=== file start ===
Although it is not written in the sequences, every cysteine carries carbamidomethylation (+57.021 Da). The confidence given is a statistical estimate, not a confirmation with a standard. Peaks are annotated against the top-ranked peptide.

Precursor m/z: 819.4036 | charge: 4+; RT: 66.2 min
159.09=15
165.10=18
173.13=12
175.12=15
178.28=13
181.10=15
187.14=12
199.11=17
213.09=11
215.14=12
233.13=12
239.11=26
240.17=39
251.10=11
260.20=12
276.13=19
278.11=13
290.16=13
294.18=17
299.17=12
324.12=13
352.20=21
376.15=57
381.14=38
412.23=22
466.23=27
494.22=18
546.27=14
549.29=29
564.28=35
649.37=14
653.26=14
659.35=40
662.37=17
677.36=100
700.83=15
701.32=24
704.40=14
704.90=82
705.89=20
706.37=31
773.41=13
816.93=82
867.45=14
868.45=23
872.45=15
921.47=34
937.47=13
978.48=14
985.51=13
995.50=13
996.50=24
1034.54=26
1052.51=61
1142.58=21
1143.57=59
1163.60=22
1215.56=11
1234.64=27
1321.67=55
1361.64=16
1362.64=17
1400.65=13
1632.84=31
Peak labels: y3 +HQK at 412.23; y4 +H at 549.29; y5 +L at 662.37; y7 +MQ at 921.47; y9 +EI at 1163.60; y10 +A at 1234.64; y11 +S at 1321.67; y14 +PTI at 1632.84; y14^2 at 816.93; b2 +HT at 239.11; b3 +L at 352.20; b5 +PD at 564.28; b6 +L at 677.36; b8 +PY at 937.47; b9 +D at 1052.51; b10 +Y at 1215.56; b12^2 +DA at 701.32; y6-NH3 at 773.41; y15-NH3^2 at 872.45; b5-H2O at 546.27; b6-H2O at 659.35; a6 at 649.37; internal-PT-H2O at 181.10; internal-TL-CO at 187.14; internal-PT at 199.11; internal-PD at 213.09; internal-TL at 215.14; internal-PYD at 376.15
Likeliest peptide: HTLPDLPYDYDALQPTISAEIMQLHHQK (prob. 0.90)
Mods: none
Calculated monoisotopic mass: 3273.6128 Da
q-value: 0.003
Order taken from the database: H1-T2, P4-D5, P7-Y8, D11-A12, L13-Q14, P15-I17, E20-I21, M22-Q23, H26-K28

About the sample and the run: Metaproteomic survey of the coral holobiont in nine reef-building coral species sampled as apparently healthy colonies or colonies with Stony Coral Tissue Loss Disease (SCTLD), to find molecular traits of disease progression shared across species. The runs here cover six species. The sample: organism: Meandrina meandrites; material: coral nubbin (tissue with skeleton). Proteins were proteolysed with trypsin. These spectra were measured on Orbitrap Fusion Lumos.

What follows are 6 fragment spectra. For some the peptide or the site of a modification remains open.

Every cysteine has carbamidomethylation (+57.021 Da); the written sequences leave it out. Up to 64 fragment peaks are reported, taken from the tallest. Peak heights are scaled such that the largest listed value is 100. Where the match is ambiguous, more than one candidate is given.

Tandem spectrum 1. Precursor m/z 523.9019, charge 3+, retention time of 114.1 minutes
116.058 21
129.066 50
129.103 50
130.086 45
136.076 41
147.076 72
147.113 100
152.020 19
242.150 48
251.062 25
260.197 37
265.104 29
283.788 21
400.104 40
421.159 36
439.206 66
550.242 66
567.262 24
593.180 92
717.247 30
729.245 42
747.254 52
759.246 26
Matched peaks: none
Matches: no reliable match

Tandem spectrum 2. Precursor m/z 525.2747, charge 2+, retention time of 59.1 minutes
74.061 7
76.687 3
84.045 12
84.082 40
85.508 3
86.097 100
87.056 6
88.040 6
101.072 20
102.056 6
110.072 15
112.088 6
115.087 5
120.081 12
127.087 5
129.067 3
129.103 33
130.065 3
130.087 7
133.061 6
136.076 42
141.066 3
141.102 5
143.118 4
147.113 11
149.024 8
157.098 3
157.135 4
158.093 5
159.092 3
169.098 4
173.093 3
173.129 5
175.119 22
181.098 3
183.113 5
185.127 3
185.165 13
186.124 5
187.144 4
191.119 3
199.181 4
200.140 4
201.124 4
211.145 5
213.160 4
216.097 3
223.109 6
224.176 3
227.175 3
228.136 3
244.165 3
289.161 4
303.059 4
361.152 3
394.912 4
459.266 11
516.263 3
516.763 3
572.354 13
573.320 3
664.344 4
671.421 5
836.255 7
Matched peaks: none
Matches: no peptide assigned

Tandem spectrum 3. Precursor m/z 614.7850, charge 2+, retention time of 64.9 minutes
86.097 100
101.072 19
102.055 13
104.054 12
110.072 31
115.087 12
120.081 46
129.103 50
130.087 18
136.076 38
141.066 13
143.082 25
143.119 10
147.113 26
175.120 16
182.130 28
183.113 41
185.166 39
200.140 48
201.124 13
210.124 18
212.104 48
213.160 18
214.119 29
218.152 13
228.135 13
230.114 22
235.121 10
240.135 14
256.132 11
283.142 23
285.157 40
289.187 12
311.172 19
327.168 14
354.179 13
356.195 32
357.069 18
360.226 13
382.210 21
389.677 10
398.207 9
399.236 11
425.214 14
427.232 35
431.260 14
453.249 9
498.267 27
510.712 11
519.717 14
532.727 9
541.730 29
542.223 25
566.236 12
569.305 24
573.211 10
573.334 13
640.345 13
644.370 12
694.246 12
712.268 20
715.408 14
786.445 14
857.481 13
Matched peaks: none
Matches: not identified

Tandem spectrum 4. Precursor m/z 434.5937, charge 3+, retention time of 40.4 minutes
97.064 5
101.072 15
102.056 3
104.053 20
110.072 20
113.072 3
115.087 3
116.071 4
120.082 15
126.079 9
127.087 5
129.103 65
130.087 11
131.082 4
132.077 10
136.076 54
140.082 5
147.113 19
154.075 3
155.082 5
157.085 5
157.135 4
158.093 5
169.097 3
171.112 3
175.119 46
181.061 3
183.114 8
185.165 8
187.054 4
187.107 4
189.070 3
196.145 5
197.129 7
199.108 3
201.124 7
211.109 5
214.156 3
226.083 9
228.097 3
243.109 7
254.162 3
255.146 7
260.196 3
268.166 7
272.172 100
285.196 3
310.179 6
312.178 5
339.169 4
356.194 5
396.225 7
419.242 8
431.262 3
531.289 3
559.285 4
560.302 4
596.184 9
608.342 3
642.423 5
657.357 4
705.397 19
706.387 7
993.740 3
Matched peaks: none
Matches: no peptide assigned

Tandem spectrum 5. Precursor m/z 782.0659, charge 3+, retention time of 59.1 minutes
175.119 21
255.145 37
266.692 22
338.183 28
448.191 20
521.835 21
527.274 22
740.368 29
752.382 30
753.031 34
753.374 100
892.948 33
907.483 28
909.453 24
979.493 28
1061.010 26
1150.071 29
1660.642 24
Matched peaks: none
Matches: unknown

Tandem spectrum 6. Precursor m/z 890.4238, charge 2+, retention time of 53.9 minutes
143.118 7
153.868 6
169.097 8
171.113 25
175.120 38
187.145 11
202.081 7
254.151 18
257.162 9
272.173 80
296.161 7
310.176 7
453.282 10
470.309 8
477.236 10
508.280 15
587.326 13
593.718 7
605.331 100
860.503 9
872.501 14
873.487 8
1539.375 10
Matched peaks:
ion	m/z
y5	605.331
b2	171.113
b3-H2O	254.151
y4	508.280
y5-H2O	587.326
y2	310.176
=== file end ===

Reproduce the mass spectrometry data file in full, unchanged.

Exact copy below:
Although it is not written in the sequences, every cysteine carries carbamidomethylation (+57.021 Da). The confidence given is a statistical estimate, not a confirmation with a standard. Peaks are annotated against the top-ranked peptide.

Precursor m/z: 819.4036 | charge: 4+; RT: 66.2 min
159.09=15
165.10=18
173.13=12
175.12=15
178.28=13
181.10=15
187.14=12
199.11=17
213.09=11
215.14=12
233.13=12
239.11=26
240.17=39
251.10=11
260.20=12
276.13=19
278.11=13
290.16=13
294.18=17
299.17=12
324.12=13
352.20=21
376.15=57
381.14=38
412.23=22
466.23=27
494.22=18
546.27=14
549.29=29
564.28=35
649.37=14
653.26=14
659.35=40
662.37=17
677.36=100
700.83=15
701.32=24
704.40=14
704.90=82
705.89=20
706.37=31
773.41=13
816.93=82
867.45=14
868.45=23
872.45=15
921.47=34
937.47=13
978.48=14
985.51=13
995.50=13
996.50=24
1034.54=26
1052.51=61
1142.58=21
1143.57=59
1163.60=22
1215.56=11
1234.64=27
1321.67=55
1361.64=16
1362.64=17
1400.65=13
1632.84=31
Peak labels: y3 +HQK at 412.23; y4 +H at 549.29; y5 +L at 662.37; y7 +MQ at 921.47; y9 +EI at 1163.60; y10 +A at 1234.64; y11 +S at 1321.67; y14 +PTI at 1632.84; y14^2 at 816.93; b2 +HT at 239.11; b3 +L at 352.20; b5 +PD at 564.28; b6 +L at 677.36; b8 +PY at 937.47; b9 +D at 1052.51; b10 +Y at 1215.56; b12^2 +DA at 701.32; y6-NH3 at 773.41; y15-NH3^2 at 872.45; b5-H2O at 546.27; b6-H2O at 659.35; a6 at 649.37; internal-PT-H2O at 181.10; internal-TL-CO at 187.14; internal-PT at 199.11; internal-PD at 213.09; internal-TL at 215.14; internal-PYD at 376.15
Likeliest peptide: HTLPDLPYDYDALQPTISAEIMQLHHQK (prob. 0.90)
Mods: none
Calculated monoisotopic mass: 3273.6128 Da
q-value: 0.003
Order taken from the database: H1-T2, P4-D5, P7-Y8, D11-A12, L13-Q14, P15-I17, E20-I21, M22-Q23, H26-K28

About the sample and the run: Metaproteomic survey of the coral holobiont in nine reef-building coral species sampled as apparently healthy colonies or colonies with Stony Coral Tissue Loss Disease (SCTLD), to find molecular traits of disease progression shared across species. The runs here cover six species. The sample: organism: Meandrina meandrites; material: coral nubbin (tissue with skeleton). Proteins were proteolysed with trypsin. These spectra were measured on Orbitrap Fusion Lumos.

What follows are 6 fragment spectra. For some the peptide or the site of a modification remains open.

Every cysteine has carbamidomethylation (+57.021 Da); the written sequences leave it out. Up to 64 fragment peaks are reported, taken from the tallest. Peak heights are scaled such that the largest listed value is 100. Where the match is ambiguous, more than one candidate is given.

Tandem spectrum 1. Precursor m/z 523.9019, charge 3+, retention time of 114.1 minutes
116.058 21
129.066 50
129.103 50
130.086 45
136.076 41
147.076 72
147.113 100
152.020 19
242.150 48
251.062 25
260.197 37
265.104 29
283.788 21
400.104 40
421.159 36
439.206 66
550.242 66
567.262 24
593.180 92
717.247 30
729.245 42
747.254 52
759.246 26
Matched peaks: none
Matches: no reliable match

Tandem spectrum 2. Precursor m/z 525.2747, charge 2+, retention time of 59.1 minutes
74.061 7
76.687 3
84.045 12
84.082 40
85.508 3
86.097 100
87.056 6
88.040 6
101.072 20
102.056 6
110.072 15
112.088 6
115.087 5
120.081 12
127.087 5
129.067 3
129.103 33
130.065 3
130.087 7
133.061 6
136.076 42
141.066 3
141.102 5
143.118 4
147.113 11
149.024 8
157.098 3
157.135 4
158.093 5
159.092 3
169.098 4
173.093 3
173.129 5
175.119 22
181.098 3
183.113 5
185.127 3
185.165 13
186.124 5
187.144 4
191.119 3
199.181 4
200.140 4
201.124 4
211.145 5
213.160 4
216.097 3
223.109 6
224.176 3
227.175 3
228.136 3
244.165 3
289.161 4
303.059 4
361.152 3
394.912 4
459.266 11
516.263 3
516.763 3
572.354 13
573.320 3
664.344 4
671.421 5
836.255 7
Matched peaks: none
Matches: no peptide assigned

Tandem spectrum 3. Precursor m/z 614.7850, charge 2+, retention time of 64.9 minutes
86.097 100
101.072 19
102.055 13
104.054 12
110.072 31
115.087 12
120.081 46
129.103 50
130.087 18
136.076 38
141.066 13
143.082 25
143.119 10
147.113 26
175.120 16
182.130 28
183.113 41
185.166 39
200.140 48
201.124 13
210.124 18
212.104 48
213.160 18
214.119 29
218.152 13
228.135 13
230.114 22
235.121 10
240.135 14
256.132 11
283.142 23
285.157 40
289.187 12
311.172 19
327.168 14
354.179 13
356.195 32
357.069 18
360.226 13
382.210 21
389.677 10
398.207 9
399.236 11
425.214 14
427.232 35
431.260 14
453.249 9
498.267 27
510.712 11
519.717 14
532.727 9
541.730 29
542.223 25
566.236 12
569.305 24
573.211 10
573.334 13
640.345 13
644.370 12
694.246 12
712.268 20
715.408 14
786.445 14
857.481 13
Matched peaks: none
Matches: not identified

Tandem spectrum 4. Precursor m/z 434.5937, charge 3+, retention time of 40.4 minutes
97.064 5
101.072 15
102.056 3
104.053 20
110.072 20
113.072 3
115.087 3
116.071 4
120.082 15
126.079 9
127.087 5
129.103 65
130.087 11
131.082 4
132.077 10
136.076 54
140.082 5
147.113 19
154.075 3
155.082 5
157.085 5
157.135 4
158.093 5
169.097 3
171.112 3
175.119 46
181.061 3
183.114 8
185.165 8
187.054 4
187.107 4
189.070 3
196.145 5
197.129 7
199.108 3
201.124 7
211.109 5
214.156 3
226.083 9
228.097 3
243.109 7
254.162 3
255.146 7
260.196 3
268.166 7
272.172 100
285.196 3
310.179 6
312.178 5
339.169 4
356.194 5
396.225 7
419.242 8
431.262 3
531.289 3
559.285 4
560.302 4
596.184 9
608.342 3
642.423 5
657.357 4
705.397 19
706.387 7
993.740 3
Matched peaks: none
Matches: no peptide assigned

Tandem spectrum 5. Precursor m/z 782.0659, charge 3+, retention time of 59.1 minutes
175.119 21
255.145 37
266.692 22
338.183 28
448.191 20
521.835 21
527.274 22
740.368 29
752.382 30
753.031 34
753.374 100
892.948 33
907.483 28
909.453 24
979.493 28
1061.010 26
1150.071 29
1660.642 24
Matched peaks: none
Matches: unknown

Tandem spectrum 6. Precursor m/z 890.4238, charge 2+, retention time of 53.9 minutes
143.118 7
153.868 6
169.097 8
171.113 25
175.120 38
187.145 11
202.081 7
254.151 18
257.162 9
272.173 80
296.161 7
310.176 7
453.282 10
470.309 8
477.236 10
508.280 15
587.326 13
593.718 7
605.331 100
860.503 9
872.501 14
873.487 8
1539.375 10
Matched peaks:
ion	m/z
y5	605.331
b2	171.113
b3-H2O	254.151
y4	508.280
y5-H2O	587.326
y2	310.176